Body Language Speaks Volumes

body language chartStatistics show that 55% of the communication process involves body language.

So basically, your positive and encouraging words could be null and void if you say it while crossing your arms and avoiding eye contact.

Even though a lot of the times we portray certain body languages subconsciously, we need to be very aware—especially in the workplace—of the message we are truly sending out.

Besides the obvious, like rolling your eyes or tapping your fingers on a desk, here are some other common body language errors to avoid:

  1. Giving a weak handshake.
    It’s one of the first impressions you’re going to give. Show the person on the receiving end that you’re a strong and confident person. And ladies, no excuses because “dainty” doesn’t translate well in the corporate world.
  2. Avoiding eye contact.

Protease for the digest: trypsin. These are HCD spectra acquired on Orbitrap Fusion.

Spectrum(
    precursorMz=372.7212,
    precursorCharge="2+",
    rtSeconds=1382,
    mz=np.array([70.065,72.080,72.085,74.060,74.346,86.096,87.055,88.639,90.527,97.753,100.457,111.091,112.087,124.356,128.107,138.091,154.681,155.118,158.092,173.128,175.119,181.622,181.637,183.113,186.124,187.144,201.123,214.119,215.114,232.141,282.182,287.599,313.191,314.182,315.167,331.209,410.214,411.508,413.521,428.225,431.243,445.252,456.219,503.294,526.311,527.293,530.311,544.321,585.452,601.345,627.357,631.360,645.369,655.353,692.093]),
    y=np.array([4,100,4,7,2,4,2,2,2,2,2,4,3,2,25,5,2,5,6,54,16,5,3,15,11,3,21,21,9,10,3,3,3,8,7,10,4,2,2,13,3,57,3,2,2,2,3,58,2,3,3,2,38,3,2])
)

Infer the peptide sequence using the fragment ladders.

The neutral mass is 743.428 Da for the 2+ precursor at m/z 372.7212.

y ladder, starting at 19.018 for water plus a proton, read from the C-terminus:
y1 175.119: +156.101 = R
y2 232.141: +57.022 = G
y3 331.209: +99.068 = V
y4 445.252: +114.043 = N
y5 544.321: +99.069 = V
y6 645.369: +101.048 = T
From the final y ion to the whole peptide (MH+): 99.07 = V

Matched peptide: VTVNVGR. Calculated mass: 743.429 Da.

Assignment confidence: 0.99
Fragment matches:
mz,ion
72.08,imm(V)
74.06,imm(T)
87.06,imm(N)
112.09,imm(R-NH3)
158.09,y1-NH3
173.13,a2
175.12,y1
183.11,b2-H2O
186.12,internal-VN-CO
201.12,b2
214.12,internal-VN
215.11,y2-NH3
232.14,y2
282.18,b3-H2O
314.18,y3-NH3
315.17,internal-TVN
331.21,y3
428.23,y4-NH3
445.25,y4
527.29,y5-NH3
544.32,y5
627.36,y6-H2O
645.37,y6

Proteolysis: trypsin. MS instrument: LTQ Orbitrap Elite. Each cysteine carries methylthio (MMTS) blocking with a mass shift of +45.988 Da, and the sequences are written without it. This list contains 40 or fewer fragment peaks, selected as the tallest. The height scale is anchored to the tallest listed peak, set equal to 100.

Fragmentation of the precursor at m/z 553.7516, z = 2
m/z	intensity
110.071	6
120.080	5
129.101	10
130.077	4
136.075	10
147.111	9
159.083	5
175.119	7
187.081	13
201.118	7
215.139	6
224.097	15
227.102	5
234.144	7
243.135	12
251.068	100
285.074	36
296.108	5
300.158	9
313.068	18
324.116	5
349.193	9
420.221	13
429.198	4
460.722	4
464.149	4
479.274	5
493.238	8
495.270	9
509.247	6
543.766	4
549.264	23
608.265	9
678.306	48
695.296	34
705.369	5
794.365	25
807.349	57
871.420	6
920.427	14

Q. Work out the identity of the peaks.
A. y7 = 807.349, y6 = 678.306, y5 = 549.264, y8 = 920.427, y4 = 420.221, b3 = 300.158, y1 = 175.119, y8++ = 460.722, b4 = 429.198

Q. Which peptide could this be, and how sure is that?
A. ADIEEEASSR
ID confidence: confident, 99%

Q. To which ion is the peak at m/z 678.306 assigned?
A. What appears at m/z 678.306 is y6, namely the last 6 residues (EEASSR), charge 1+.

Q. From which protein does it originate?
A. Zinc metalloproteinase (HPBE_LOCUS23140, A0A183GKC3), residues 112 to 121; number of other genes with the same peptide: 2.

Doing this will either make you look like a liar, self-conscious, or uninterested.
  3. Staring.
    You may think this is the solution to avoiding eye contact, but it actually comes off very aggressive (and creepy).
  4. Crossing your arms.
    It’s a sign of being closed off.
  5. Fidgeting.
    It makes you look nervous and uncomfortable.
  6. Slouching.
    Maybe your grade school teacher was on to something when he/she told you not to slouch. Doing it makes you look awkward and unsure of yourself.

The common theme here is confidence! If you emit confidence, you won’t fall victim to these body language no-nos in the first place. Remember that more than half of what you communicate will be interpreted based on what your body is doing, so send the right message.

Hope Boyd
Written by:
Hope Boyd
Director of Communications, Strategic Government Resources

4 responses

  1. So true Hope. If we don’t take care of the nonverbal, the verbal will get lost, and we failed to do our job.

    1. That’s exactly right, Andy! Thanks for the comment.

  2. […] words speaking to us. Often, what is said is not that important, and one of my favorite blog sites, The 16% captured the same clues we watch for – BODY […]

  3. Yes our Body Language is a Spy to others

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